Of course, the next day Dean Edwards proved me all wrong. I asked his advice on a problem I've been thinking about for a while now (and this was the occasion for the single note I took during the conference). Suppose I have this nice object literal that defines a few functions to create a slider:

var Slider = {
	init: function () {
		// initialize slider
	slide: function () {
		// slide slider
	// etc

My question to Dean was: how do I tell a DOM node "you're a slider now", ie. how do I make sure all the methods in the object become methods of a DOM node? His reply was that I should take his Base library and use the extend() method. That's pretty cool, and it shows JavaScript libraries can help you even if you don't believe in them.

I'd like to repeat one point I made during the panel: There are plenty of libraries that make JavaScript behave like Java, Python, Ruby, or whatever other language. On the other hand, there are few libraries that treat JavaScript as JavaScript. Sometimes I have the feeling that "hard" programmers still look down on JavaScript, are unwilling to learn it, and therefore use a library that makes it behave like their favourite language. In the long run that's not the way to go.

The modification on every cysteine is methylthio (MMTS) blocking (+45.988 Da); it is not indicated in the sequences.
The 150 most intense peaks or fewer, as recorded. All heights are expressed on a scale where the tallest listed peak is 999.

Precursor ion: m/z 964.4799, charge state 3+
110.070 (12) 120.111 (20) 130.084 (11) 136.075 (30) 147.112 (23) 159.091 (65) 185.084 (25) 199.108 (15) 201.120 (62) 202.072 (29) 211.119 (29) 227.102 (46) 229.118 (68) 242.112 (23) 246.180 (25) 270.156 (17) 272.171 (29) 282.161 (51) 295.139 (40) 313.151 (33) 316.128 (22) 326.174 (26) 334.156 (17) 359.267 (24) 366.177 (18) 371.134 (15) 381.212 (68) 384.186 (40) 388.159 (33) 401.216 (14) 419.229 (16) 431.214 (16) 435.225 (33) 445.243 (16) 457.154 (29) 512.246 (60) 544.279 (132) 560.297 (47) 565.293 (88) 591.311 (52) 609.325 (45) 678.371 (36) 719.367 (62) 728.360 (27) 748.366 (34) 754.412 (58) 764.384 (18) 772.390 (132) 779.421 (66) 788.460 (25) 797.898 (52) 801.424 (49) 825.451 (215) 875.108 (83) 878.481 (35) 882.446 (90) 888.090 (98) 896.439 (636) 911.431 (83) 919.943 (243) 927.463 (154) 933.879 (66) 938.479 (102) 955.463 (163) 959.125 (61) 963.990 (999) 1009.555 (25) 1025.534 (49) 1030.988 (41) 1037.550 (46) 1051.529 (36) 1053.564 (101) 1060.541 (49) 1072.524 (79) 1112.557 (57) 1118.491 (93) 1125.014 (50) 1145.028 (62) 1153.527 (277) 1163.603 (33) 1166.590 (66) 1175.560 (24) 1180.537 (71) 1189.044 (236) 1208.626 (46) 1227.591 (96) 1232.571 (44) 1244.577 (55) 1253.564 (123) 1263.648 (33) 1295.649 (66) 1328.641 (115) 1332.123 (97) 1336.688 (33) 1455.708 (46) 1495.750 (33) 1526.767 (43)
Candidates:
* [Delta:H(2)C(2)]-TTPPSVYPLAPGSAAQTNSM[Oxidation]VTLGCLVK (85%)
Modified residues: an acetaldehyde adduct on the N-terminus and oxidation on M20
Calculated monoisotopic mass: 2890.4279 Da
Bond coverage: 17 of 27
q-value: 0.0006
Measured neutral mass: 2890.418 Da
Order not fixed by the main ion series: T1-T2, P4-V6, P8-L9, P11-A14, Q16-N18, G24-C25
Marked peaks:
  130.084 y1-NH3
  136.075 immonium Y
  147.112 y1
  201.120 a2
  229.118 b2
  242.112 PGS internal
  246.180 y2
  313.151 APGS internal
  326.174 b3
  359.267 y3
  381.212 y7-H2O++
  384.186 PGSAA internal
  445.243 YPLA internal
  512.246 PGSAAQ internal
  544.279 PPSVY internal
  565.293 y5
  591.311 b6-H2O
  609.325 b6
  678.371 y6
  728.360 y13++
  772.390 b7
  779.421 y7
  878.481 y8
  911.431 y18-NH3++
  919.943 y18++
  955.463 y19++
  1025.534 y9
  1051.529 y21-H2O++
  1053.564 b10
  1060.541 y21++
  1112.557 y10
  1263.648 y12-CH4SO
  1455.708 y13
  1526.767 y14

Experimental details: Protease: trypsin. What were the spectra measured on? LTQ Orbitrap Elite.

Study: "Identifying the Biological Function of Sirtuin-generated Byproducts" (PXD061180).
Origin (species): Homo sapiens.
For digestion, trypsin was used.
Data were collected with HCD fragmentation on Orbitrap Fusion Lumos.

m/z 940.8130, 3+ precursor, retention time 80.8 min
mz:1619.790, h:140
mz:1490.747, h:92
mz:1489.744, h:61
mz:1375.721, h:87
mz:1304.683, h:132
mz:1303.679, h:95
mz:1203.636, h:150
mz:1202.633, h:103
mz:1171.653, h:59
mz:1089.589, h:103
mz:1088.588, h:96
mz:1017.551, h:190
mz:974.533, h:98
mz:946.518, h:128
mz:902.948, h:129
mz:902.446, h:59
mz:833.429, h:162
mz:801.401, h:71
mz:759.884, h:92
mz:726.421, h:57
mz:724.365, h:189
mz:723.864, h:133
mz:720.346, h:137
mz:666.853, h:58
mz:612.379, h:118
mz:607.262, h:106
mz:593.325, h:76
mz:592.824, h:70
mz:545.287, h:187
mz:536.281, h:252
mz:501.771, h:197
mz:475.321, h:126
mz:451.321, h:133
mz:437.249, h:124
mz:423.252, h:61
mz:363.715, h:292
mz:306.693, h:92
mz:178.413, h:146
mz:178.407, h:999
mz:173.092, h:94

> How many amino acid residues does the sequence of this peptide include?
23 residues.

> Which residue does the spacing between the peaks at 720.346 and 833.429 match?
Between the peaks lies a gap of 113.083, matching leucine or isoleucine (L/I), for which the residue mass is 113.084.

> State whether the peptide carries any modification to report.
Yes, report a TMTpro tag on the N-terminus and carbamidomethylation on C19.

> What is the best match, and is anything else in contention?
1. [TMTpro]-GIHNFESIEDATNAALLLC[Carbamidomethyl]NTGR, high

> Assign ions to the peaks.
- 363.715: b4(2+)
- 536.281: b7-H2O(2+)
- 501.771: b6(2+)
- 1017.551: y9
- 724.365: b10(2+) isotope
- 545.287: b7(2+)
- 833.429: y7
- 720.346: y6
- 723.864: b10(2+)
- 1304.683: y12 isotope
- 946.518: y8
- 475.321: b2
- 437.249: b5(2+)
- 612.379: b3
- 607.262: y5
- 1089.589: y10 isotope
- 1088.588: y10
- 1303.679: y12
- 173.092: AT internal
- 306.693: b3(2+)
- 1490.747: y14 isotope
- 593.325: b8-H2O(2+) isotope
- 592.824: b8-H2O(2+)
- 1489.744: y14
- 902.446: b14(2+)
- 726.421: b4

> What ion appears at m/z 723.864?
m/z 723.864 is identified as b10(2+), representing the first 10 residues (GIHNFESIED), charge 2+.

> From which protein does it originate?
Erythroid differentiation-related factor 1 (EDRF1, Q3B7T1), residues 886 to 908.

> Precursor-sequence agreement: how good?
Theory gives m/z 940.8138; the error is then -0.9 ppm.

I have more things to say about @media, but that will have to wait for tomorrow.

This is the blog of Peter-Paul Koch, web developer, consultant, and trainer. You can also follow him on Twitter or Mastodon.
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Comments are closed.

1 Posted by Dean Edwards on 20 June 2006 | Permalink

Yep. To make a slider you would do something like this:

var Slider = Base.extend({
// slider code

You have to code the slider interface correctly of course. ;-)

2 Posted by Seth Thomas Rasmussen on 21 June 2006 | Permalink

"There are plenty of libraries that make JavaScript behave like Java, Python, Ruby, or whatever other language. [...] In the long run that's not the way to go."


3 Posted by Justin Makeig on 21 June 2006 | Permalink

@Dean I'm fasciated by your intimation at the ability to extend DOM objects with custom mix-ins. However, I don't understand your example above. Slider is a custom class that prsumably tells how a custom slider widget should behave. What does the code, Slider(document.getElementById("slider")), do though?